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Zimbabwe Urged to Reform Parties Finance Law

Opposition parties in Africa are generally in a weaker position compared to incumbent political parties, a situation that creates an uneven playing field.

The Election Resource Centre says Zimbabwe must reform the Political Parties (Finance) Act as it disadvantages smaller parties that fail to garner significant votes in national polls.

In an article published in its Electoral Reform Series, the organization says it is normally difficult for these parties to get at least 5 percent of the vote as stipulated in the law in order to access state funds.

It says opposition parties, in Africa in general, are normally in a weaker position compared to incumbent political parties, a situation that creates an uneven playing field.

Election Resource Centre director Tawanda Chimhini says this is not good for democracy.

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Zimbabwe’s political parties finance law prohibits foreign funding and is based on the proportional funding model used in countries like Tanzania and Zambia.

Under this model, the total amount of money provided is distributed to each political party in proportion to the number of votes or seats won. Zanu PF and the Movement for Democratic Change formation led by Morgan Tsvangirai are currently the only beneficiaries.


The other finance schemes are the equitable and hybrid models. In the equitable model used in nations like Burundi, funds are distributed equally to the political parties, regardless of the election results. Countries like Mozambique and Tunisia use these two models.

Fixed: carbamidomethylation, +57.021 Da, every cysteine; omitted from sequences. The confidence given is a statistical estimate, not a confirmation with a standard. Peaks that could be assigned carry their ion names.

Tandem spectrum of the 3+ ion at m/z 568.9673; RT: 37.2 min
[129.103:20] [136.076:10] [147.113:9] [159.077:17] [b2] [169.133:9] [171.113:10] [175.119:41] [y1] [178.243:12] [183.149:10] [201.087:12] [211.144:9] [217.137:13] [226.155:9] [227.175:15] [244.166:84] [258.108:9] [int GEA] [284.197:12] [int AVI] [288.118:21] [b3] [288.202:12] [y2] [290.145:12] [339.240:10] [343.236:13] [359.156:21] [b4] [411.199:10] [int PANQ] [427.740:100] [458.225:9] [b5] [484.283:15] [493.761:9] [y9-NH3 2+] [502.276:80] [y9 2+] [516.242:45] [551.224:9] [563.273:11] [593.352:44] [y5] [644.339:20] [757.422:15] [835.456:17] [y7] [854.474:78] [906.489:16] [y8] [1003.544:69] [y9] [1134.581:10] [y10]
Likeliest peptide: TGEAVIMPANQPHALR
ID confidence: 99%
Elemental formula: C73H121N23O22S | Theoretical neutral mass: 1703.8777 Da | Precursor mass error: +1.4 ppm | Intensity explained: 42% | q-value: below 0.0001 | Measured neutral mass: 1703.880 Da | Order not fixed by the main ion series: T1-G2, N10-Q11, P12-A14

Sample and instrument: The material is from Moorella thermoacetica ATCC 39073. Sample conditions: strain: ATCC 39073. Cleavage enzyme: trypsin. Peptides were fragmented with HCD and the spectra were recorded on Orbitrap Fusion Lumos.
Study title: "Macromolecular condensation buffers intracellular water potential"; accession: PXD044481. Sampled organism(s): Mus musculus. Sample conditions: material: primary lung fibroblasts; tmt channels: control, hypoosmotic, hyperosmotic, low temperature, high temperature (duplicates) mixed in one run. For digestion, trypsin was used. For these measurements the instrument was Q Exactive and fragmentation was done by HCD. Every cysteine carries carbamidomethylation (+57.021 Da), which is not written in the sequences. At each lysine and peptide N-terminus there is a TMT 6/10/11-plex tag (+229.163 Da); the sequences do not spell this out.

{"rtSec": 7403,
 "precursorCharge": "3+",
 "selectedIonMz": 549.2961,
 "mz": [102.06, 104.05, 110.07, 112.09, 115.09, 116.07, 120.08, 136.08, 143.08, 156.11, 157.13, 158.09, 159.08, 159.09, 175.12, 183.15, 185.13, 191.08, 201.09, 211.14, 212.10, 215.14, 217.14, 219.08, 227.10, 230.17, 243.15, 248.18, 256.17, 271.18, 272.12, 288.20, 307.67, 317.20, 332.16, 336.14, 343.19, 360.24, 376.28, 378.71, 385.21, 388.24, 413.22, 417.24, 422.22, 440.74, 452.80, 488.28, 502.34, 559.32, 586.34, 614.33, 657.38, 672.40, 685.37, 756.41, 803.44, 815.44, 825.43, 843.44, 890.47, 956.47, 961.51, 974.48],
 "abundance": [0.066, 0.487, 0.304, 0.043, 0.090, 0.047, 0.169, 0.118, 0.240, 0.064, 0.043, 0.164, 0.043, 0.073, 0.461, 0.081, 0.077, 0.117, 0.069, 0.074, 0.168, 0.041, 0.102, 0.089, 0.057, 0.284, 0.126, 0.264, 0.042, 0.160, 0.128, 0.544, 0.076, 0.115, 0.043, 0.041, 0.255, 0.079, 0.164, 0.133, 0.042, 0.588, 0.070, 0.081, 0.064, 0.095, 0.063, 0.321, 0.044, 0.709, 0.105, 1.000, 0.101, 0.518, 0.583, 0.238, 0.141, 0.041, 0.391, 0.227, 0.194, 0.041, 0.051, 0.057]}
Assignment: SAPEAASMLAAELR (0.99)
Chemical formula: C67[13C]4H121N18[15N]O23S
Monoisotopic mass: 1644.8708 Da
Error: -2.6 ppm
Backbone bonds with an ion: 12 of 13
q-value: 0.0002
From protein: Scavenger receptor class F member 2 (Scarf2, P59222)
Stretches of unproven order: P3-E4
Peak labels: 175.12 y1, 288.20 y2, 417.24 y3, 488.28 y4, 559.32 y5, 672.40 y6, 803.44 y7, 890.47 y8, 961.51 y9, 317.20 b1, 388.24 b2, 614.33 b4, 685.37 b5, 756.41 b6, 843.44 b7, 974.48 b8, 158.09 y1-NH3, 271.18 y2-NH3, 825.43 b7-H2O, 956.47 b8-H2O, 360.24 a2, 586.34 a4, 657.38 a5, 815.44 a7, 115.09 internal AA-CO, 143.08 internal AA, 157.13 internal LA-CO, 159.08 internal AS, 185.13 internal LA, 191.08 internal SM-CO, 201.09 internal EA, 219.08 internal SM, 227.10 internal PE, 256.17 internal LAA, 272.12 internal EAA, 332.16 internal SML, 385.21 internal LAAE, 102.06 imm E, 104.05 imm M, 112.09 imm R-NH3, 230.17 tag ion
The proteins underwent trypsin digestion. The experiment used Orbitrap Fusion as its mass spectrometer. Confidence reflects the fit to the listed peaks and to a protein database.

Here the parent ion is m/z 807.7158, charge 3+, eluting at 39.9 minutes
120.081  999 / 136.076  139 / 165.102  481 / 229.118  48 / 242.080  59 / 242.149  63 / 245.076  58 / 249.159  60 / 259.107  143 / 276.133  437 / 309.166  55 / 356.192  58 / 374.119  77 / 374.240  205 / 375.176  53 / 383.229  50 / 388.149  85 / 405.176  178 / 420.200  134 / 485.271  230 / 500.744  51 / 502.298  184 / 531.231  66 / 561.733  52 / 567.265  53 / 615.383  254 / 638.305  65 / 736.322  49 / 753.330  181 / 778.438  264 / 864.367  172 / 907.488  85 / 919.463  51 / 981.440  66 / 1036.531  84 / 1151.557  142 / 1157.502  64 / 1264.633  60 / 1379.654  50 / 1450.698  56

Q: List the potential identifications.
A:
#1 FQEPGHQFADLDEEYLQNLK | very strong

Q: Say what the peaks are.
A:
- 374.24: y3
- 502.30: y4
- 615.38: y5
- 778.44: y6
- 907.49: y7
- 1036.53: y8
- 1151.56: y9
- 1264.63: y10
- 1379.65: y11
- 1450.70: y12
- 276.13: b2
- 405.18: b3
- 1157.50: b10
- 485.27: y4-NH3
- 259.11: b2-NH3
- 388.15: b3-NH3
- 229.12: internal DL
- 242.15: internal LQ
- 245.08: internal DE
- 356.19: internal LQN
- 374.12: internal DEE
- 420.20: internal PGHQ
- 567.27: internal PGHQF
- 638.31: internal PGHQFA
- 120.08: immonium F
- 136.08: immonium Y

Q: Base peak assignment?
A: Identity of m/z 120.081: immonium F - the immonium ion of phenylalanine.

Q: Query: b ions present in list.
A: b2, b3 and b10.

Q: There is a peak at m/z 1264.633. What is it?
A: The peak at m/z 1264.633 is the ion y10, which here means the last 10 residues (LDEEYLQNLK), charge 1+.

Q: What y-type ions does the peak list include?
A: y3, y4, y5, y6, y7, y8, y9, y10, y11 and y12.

The Election Resource Centre says the government “should reform the Act so that it espouses the hybrid model for financing of political parties in Zimbabwe. The hybrid model … allows new parties to flourish.”

It says the reformed Political Parties (Finance) Act should have mechanism of safeguarding the abuse of state resources against mushrooming political parties inspired by access to public finances.

“The safeguarding can be in the form of having those registered political parties providing evidence of minimum membership in order to access indirect finances” under the Act.”

It further says public financing could be directly or indirectly allocated to political parties. “Under the hybrid system, the legislation should guarantee equitable indirect public financing consisting of different benefits such a tax exemptions; free and equitable access to public media, public premises for campaign activities or meetings, public spaces for the posting of campaign materials and free or subsidized transport or postage.”


The organization believes that indirect financing works well in countries with limited financial resources, as is the case in most African countries. “Furthermore, those parties with at least 5% of the vote from the previous election should receive direct funds proportionate to the number of votes received from the total votes cast. This will encourage competitiveness of political parties beyond just revering in registration and minimum membership in order to access finances under the Act.”

The Election Resource Centre recommends that as Zimbabwe is enmeshed in the process of aligning existing regulations to conform to the recently adopted constitution, “it is indeed a great opportunity to re-look at the Political Parties (Finance) Act with a view of bringing fairness and transparency to the flow of money to political entities.”

It says such moves have the potential to minimize conflict by thereby legitimizing triumphant political parties at every electoral event.